The unders on this doll were never really made for her. The chemise is a full size child's garment, just folded and pinned with safety pins to hold it on the doll.  The waist band of the pantalets lacks a lot of meeting around her chubby middle.  I will look through my stash of doll unders and see if I can do better for her. Meanwhile I can rinse these nice little garments and add them to the stash till needed.

Agnes is another big heavy girl. She has sat around waiting some little touches and finally I have made the changes that make her more attractive. Presentation really  is everything!    She needed shoes which I fitted for her, and a petticoat which was lacking, and I shortened one from the stash  by making a big hand stitched  tuck all the way around, hiding it under the broad band of tucks.  I made undersleeves of old tule for her arms.
While working with Agnes I have to be careful that she does not clap her heavy china hands together and break them!  Jackie found Agnes for me early one morning at Brimfield.

Today a child size dress came from ebay.  Look at the box!  We are glad a doll or a painting was not inside as it looks like it was run over by a vehicle.  The dress is fine and Lucy likes it ever so much.

All in all a pleasant day working on the doll family.  e

Wednesday, August 15, 2018

Sewing from my pockets and rollups book

This is an old post revisited by request.   I am looking back through a lot of photos to share here, and found these. My friend Penny had a great log house in the country and a while back a group of us met there to make sewing rollups and pockets together, sharing ideas and bits of special fabrics we had gathered for this party. (Actually two parties, a week apart!) To start with, just being a guest at Penny's lovely place with her as the best hostess I can imagine, and serving the greatest foods was a treat among her lovely antiques. And next, we all wore appropriate dress for this, including great bonnets. See Virginia! A number of projects were cut and started on the first session and then at the second session many were brought finished and more done by the end of the gathering. If you would like a copy of this book of patterns and pictures, it is still for sale.

The original soft cover book with full size patterns is available  for $16.50, including priority mailing. Send a check to Edyth O'Neill 609 Courtney St Fredericksburg TX 78624    Or pay $16.50 by paypal to joneill816@austin.rr.com  and be sure to state what you are purchasing.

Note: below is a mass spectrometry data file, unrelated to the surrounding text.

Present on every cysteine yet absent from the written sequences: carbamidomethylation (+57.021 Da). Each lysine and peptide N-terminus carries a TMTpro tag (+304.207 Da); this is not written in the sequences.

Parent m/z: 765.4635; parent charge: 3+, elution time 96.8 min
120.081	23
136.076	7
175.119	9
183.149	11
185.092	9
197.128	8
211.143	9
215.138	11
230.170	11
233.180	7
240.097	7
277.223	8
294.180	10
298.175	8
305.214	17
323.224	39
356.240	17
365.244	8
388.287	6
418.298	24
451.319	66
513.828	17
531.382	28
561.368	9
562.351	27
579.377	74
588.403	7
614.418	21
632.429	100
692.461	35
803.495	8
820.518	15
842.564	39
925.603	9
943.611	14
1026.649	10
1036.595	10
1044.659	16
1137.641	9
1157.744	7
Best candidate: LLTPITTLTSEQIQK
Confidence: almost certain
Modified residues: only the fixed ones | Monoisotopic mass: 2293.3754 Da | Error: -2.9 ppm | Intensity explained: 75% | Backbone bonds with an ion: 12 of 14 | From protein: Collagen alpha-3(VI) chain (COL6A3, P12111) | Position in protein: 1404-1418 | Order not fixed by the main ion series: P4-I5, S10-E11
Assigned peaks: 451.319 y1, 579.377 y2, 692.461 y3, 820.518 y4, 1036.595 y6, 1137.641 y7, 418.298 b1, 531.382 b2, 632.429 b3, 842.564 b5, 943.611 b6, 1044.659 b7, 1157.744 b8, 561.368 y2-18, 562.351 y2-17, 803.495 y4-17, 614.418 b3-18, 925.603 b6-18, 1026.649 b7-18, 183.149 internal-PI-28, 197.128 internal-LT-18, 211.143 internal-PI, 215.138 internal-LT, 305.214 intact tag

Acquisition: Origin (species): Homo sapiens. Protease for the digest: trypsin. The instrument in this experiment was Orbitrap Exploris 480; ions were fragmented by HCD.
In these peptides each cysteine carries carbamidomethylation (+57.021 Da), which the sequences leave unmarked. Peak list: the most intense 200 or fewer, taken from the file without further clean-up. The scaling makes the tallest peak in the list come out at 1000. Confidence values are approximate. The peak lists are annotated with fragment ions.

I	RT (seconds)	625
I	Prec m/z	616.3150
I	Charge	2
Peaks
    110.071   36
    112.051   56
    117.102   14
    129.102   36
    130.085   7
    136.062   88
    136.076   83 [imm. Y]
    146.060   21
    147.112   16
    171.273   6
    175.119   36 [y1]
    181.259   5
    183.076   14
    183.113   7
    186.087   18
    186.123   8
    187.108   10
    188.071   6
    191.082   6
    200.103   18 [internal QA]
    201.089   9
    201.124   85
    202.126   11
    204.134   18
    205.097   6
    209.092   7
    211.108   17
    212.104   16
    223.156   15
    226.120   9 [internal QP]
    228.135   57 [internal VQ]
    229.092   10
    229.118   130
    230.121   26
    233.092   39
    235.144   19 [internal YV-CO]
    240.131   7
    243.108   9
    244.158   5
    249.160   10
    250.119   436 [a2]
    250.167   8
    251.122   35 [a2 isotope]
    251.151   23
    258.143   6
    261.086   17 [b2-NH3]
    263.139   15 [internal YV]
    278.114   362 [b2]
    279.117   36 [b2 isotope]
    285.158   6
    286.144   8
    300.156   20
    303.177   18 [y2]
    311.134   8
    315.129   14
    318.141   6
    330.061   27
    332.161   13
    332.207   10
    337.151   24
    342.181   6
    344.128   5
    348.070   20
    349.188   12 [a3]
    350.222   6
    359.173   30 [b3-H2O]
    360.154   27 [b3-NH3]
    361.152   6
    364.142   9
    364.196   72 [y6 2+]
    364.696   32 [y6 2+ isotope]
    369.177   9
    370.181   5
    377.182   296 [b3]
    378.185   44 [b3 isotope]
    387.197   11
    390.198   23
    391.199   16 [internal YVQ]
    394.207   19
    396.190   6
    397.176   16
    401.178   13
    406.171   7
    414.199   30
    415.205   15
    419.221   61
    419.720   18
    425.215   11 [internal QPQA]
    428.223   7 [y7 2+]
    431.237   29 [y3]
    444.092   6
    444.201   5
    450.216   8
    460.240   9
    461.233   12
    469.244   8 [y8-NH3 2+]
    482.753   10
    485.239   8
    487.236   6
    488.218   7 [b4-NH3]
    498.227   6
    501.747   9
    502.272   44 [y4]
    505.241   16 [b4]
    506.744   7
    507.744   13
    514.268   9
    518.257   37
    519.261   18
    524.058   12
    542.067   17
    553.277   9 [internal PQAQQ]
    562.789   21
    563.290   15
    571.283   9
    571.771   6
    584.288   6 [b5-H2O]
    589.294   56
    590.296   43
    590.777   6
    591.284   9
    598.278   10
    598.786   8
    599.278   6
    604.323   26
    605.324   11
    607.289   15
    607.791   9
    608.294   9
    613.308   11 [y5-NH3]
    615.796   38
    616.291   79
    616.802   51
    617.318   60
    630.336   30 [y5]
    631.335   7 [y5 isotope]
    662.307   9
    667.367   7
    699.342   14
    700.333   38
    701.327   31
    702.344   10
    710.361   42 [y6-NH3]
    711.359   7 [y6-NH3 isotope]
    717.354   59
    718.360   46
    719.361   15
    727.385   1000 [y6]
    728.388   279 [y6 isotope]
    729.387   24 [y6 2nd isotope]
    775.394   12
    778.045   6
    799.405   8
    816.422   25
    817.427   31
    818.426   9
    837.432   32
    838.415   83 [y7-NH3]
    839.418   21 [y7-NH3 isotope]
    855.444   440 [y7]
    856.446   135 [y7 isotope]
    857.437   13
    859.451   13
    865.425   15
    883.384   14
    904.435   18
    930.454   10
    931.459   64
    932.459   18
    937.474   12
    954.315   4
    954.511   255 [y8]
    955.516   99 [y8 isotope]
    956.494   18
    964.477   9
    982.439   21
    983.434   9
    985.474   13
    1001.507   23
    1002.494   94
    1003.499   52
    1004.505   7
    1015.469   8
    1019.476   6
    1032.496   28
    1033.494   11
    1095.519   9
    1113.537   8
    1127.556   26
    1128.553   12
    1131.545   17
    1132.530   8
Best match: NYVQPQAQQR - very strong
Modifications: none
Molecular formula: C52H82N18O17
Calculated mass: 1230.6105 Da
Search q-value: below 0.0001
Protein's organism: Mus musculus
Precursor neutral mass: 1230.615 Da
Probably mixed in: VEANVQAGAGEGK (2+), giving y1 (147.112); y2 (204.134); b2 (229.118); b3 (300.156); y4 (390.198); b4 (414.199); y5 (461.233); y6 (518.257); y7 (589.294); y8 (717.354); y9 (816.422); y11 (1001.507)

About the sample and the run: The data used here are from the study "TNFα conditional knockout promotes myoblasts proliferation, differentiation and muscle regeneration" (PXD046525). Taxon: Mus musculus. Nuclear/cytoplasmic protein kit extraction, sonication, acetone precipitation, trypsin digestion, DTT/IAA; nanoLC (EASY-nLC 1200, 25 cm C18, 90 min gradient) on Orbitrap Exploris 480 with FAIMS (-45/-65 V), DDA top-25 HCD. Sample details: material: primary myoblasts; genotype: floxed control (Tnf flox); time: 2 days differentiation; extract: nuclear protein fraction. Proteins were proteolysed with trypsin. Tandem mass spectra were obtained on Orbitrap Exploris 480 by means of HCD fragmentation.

Sorry, Continental USA only Thank you.

Enjoy these and make your own lovely fabric combinations!

Pockets and Rollups For My Red Cape book

Still available as of August 2018,  postage has gone up so I have too.  Thanks.

The original soft cover book with full size patterns is available  for $16.50, including priority mailing. Send a check to Edyth O'Neill 609 Courtney St Fredericksburg TX 78624    Or pay $16.50 by paypal to joneill816@austin.rr.com  and be sure to state what you are purchasing.

Sorry, Continental USA only Thank you.

Sample page and cover shown here

Friday, August 10, 2018

A new old bonnet

A sweet bonnet arrived in the mail today. Bought from Moira Hatton of Hatton's Gallery on Ruby Lane, it has a cloth back and bavolet with a straw brim. I have saved a vintage straw hat with a very wide closely woven brim for years in my ever bountiful garage, in hopes of making just such a bonnet. A closely woven straw placemat can also be used to cut the brim from. Narrow ribbon, often velvet, binds the front edge of the bonnet and hides the wire that gives it shape. The bonnet is machine sewn in tiny stitches like my feather weight makes. The fabric is silk.

There was quite a stir among the dolls when I unwrapped it. Jessie Lidianna whose name is written in old brown script on her sleeve, and who carries her Merritt Museum auction tag in her pocket, felt she needed it most. But it is a bit small for her and see who got it! Miss Walker from the house of Walton. It is so sweet with her green dress.  The small textiles and accessories for the doll family are an important part of the collection. 

The bottom of the brim should be close to the chin line. It is too small for her.

Jessie's printed apron is a wonder!

A magnificent doll, my favorite in the now closed Merritt museum.